With the end of the year approaching and new plan years starting, it's time again for many employers to distribute the Summary of Benefits and Coverage (SBC). Here's a refresher for employers on the SBC, with new information for 2014.
Q. What is the SBC?
A. Also known as the "four-page summary", the Summary of Benefits and Coverage (SBC) is a short document that is intended to describe the benefits of health plans in layman's terms, relying heavily on "plain language" and charts reminiscent of the "nutrition facts" charts on the sides of cereal boxes and other foods.
The SBC summarizes the key features of the health plan, such as the covered benefits, cost-sharing provisions, and coverage limitations and exceptions.
The purpose of the SBC is for beneficiaries to compare insurance coverage at a glance, "apples to apples". All insurance companies and group health plans (including HRAs and other Section 105 medical reimbursement plans) use the same standardized SBC form to help consumers compare health plans.
The requirement for plan or issuers to provide the SBC started last year. The SBC must be provided beginning on the first day of the first plan year that began on or after September 23, 2012.
Q. When should the SBC be distributed?
A. Per HHS regulations, the SBC must be offered during the following events:
Upon open enrollment. If the plan administrator issues materials for enrollment into the plan, the SBC must be included in the materials.
If there are any changes, by the first day of coverage. If any change occurs between enrollment and the first day of coverage, the SBC must be provided by the plan or issuer no later than the first day of coverage.
Mid-year enrollees. For mid-year enrollees, the SBC must be provided no later than the date the Summary Plan Description (SPD) is distributed.
Upon renewal. During an open enrollment caused by either plan renewal, or plan change, the SBC must be provided during the open enrollment period.
In addition, if any material modification is made in any of the terms of the plan or coverage that would affect the content of the SBC (and that does not occur in connection with renewal), the plan or issuer generally must provide notice of the modification within 60 days prior to the date the change is becoming effective. This is commonly called the ACA's 60-Day Notice of Material Modification.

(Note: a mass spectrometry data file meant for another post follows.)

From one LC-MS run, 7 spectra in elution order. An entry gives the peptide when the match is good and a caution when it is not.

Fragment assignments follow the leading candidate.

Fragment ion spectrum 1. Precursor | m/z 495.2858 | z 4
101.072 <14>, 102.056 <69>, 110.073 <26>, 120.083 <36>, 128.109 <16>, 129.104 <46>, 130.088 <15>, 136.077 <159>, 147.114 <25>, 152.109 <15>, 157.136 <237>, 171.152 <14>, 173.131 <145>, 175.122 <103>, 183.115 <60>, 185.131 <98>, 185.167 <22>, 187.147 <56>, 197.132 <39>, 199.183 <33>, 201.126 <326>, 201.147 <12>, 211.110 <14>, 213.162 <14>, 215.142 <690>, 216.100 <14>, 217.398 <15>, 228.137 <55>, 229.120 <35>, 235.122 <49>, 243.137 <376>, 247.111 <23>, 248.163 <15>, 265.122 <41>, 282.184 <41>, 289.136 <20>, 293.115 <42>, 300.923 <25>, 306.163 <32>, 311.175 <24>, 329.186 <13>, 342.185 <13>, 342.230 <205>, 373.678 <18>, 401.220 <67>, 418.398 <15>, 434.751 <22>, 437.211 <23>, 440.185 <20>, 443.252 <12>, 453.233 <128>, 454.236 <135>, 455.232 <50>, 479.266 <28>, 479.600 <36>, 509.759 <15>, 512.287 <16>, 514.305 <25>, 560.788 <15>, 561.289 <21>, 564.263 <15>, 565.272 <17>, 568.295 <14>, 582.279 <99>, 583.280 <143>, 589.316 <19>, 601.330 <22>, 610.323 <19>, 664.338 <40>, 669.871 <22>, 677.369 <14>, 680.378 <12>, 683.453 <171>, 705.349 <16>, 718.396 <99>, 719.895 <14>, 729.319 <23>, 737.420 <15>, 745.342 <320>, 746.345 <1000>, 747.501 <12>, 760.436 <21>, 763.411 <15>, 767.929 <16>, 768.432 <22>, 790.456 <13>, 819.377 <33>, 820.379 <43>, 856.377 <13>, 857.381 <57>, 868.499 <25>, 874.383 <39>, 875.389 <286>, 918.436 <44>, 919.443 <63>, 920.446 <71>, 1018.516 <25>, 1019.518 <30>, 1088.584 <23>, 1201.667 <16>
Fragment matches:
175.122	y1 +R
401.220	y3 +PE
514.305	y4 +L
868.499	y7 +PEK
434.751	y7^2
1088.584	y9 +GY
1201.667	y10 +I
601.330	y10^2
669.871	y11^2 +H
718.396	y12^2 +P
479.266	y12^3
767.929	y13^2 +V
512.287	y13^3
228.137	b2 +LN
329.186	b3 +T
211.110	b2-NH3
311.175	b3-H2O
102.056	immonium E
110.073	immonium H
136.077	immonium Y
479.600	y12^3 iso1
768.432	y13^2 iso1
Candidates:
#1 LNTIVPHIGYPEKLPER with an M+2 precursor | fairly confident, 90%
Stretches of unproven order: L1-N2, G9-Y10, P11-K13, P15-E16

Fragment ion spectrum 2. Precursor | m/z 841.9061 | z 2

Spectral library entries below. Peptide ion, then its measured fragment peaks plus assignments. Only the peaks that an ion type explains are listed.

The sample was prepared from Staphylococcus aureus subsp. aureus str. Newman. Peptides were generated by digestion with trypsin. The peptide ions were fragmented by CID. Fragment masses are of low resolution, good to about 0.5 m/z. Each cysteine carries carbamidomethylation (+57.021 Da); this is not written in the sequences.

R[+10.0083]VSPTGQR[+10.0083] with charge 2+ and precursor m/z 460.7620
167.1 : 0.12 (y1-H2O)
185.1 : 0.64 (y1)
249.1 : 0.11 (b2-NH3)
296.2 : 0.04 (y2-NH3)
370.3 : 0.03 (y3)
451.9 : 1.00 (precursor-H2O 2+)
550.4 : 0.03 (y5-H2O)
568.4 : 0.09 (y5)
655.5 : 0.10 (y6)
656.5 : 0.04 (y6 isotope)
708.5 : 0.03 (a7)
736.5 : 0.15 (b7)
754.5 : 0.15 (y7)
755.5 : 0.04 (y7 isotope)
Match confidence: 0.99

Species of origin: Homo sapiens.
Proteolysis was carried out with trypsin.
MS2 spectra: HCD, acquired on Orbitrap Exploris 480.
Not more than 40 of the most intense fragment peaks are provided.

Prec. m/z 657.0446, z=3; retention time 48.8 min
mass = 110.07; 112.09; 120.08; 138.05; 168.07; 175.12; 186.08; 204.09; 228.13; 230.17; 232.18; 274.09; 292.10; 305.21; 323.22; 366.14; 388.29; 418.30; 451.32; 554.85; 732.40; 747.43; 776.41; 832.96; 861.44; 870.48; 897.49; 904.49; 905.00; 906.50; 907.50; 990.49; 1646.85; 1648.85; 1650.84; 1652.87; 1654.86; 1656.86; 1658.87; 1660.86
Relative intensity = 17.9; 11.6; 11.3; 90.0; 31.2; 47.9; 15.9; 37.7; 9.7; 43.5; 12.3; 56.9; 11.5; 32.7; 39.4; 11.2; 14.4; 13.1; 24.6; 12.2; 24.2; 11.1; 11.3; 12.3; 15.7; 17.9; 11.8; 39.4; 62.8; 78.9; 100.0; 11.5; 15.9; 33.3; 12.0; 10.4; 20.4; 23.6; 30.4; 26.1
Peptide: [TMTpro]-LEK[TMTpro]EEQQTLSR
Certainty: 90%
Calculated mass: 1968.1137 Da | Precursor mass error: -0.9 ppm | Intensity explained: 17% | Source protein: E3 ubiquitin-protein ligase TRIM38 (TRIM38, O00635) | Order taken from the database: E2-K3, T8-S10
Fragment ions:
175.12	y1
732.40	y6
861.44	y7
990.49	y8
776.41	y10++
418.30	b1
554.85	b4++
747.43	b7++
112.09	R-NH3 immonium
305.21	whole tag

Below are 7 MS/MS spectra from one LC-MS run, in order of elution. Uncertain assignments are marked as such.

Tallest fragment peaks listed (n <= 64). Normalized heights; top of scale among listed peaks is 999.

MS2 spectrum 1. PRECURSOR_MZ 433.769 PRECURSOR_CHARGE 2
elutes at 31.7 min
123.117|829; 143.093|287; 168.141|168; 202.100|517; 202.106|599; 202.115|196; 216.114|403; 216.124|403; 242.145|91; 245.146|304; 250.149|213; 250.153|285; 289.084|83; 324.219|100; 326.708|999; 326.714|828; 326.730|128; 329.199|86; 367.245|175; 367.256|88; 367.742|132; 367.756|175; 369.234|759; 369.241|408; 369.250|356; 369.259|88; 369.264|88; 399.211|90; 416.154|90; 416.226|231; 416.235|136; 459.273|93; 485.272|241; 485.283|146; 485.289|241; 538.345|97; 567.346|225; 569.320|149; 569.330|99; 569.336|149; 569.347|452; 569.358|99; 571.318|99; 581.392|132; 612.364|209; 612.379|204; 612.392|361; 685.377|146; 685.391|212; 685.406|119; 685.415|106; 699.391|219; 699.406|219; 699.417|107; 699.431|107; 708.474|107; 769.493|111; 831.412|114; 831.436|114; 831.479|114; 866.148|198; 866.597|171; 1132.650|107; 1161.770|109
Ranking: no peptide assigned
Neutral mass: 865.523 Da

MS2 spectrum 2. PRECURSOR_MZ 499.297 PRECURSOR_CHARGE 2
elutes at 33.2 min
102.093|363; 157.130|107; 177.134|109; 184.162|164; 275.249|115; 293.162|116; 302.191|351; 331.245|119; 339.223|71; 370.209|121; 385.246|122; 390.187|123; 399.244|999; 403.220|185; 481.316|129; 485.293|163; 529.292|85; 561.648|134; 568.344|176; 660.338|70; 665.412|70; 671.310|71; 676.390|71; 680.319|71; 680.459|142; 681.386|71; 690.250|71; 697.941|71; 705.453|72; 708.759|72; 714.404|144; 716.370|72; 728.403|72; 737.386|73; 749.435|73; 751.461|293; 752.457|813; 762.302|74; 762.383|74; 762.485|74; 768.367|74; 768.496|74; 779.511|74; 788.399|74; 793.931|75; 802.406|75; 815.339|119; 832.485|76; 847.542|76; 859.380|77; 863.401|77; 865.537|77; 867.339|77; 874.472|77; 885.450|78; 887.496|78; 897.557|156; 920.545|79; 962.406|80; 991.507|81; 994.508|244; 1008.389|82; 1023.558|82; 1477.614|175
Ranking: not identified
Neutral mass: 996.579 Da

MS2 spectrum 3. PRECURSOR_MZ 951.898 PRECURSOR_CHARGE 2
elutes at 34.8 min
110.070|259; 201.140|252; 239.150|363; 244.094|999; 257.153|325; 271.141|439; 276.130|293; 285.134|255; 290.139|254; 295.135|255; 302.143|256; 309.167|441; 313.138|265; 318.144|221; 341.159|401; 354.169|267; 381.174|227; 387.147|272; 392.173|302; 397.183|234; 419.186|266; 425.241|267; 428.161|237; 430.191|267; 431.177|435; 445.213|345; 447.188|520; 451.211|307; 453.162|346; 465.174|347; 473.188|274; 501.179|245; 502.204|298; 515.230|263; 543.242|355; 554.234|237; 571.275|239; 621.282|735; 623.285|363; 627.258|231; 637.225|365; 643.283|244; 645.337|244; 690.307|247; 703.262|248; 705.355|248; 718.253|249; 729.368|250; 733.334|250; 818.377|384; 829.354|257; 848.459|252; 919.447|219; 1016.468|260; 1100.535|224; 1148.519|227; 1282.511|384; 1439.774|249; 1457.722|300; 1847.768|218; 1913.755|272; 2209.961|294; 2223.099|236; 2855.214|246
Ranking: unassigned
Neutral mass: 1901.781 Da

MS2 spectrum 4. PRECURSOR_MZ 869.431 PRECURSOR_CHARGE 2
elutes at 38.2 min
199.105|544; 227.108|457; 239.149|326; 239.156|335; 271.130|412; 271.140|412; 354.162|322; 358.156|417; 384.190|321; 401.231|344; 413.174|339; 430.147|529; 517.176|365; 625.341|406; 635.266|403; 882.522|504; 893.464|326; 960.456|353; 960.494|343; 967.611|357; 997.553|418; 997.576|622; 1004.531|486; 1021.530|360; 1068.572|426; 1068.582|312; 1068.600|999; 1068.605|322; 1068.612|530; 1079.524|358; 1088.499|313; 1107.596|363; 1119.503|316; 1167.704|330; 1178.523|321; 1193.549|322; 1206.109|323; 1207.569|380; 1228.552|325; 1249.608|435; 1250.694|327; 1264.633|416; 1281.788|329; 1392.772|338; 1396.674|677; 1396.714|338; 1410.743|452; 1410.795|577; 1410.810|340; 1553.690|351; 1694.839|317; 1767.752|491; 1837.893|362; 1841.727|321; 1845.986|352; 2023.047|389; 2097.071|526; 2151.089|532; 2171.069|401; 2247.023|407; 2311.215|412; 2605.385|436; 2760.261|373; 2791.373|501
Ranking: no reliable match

Q. What information is required to be included in the SBC?
A. The SBC must contain specific information summarizing key features of the plan and coverage, including:
- A description of the coverage (including the cost-sharing, for each category of benefits identified by the Departments)
The exceptions, reductions, or limitations on coverage
The cost-sharing provisions of the coverage, including deductible, coinsurance, and copayment obligations
The renewability and continuation of coverage provisions
A coverage facts label or coverage examples (common benefits scenarios for having a baby (normal delivery) or managing Type 2 diabetes (routine maintenance, well-controlled)
A statement that the SBC is only a summary and that the plan document, policy, or certificate of insurance should be consulted to determine the governing contractual provisions of the coverage
A contact number to call with questions and an Internet web address where a copy of the actual individual coverage policy or group certificate of coverage can be reviewed and obtained
An Internet address (or other contact information) for obtaining a list of the network providers, an Internet address where an individual may find more information about the prescription drug coverage under the plan or coverage, and an Internet address where an individual may review the Uniform Glossary, and a disclosure that paper copies of the Uniform Glossary are available; and
A uniform format, four double-sided pages in length, and 12-point font.
Templates, instructions, and related resources are available from the Center for Consumer Information & Insurance Oversight.
Q. Have the SBC templates changed for 2014?
A. The SBC template for the second year of applicability (2014 and later) is available at http://cciio.cms.gov and http://www.dol.gov/ebsa/healthreform.
The only change to the SBC template is the addition of statements of whether the plan or coverage provides minimum essential coverage (MEC) and whether the plan or coverage meets the minimum value (MV) requirements (60 percent of costs of benefits for a population). There are no changes to the Uniform Glossary, the Instructions for Completing the SBC, “Why This Matters” language for the SBC, or to the coverage examples.
Q. Is the SBC required for both grandfathered and non-grandfathered plans?
A. Yes. The SBC is required for both grandfathered and non-grandfathered plans in the insured and self-funded market, as well as the individual market.
What questions do you have about the SBC requirement for 2014? Leave a comment below.